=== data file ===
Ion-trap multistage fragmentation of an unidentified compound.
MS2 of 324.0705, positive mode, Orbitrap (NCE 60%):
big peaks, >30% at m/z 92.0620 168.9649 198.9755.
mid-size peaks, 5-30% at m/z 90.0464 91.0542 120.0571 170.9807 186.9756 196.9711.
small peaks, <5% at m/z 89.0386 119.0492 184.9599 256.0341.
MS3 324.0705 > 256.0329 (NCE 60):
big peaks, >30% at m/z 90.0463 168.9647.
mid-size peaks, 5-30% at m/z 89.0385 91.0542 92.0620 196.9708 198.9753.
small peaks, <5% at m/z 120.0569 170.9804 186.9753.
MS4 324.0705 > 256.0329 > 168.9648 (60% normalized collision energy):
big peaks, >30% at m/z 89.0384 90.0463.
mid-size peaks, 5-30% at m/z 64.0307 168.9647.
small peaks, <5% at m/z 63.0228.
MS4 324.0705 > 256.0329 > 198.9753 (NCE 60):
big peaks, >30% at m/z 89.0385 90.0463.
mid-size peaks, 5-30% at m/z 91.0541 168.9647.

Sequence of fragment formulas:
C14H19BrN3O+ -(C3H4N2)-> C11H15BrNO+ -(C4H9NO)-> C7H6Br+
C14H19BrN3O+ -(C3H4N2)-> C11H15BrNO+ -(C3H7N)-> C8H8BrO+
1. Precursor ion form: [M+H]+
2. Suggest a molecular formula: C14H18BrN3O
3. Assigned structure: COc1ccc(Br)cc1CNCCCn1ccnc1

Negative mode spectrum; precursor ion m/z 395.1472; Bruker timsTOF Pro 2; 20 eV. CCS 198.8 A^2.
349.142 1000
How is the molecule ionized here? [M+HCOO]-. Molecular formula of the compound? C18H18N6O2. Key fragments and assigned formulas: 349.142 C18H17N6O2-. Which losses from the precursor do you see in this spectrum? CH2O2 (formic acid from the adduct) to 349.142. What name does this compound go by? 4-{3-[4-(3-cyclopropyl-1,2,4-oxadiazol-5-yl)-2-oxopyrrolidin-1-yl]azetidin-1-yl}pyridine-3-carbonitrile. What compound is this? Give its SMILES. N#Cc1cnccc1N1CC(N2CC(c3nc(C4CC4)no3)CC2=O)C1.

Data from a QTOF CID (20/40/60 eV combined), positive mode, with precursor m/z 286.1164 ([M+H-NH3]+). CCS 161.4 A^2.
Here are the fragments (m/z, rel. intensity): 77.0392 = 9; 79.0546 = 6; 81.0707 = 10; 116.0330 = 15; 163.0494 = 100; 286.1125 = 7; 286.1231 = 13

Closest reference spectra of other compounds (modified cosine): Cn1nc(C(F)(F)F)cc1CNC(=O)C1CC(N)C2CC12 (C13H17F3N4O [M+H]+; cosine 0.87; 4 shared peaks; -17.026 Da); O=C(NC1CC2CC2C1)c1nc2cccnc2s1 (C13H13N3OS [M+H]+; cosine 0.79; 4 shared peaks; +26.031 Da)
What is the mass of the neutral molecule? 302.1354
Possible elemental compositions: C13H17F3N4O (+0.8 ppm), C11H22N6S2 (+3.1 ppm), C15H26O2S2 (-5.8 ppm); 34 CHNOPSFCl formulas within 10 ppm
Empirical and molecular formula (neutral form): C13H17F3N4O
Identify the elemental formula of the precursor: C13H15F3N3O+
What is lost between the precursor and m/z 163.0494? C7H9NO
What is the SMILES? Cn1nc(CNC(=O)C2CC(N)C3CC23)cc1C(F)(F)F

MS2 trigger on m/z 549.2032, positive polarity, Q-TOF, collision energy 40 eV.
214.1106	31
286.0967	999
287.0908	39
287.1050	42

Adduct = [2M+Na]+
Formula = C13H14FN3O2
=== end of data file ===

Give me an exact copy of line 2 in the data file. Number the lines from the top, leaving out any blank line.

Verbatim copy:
MS2 of 324.0705, positive mode, Orbitrap (NCE 60%):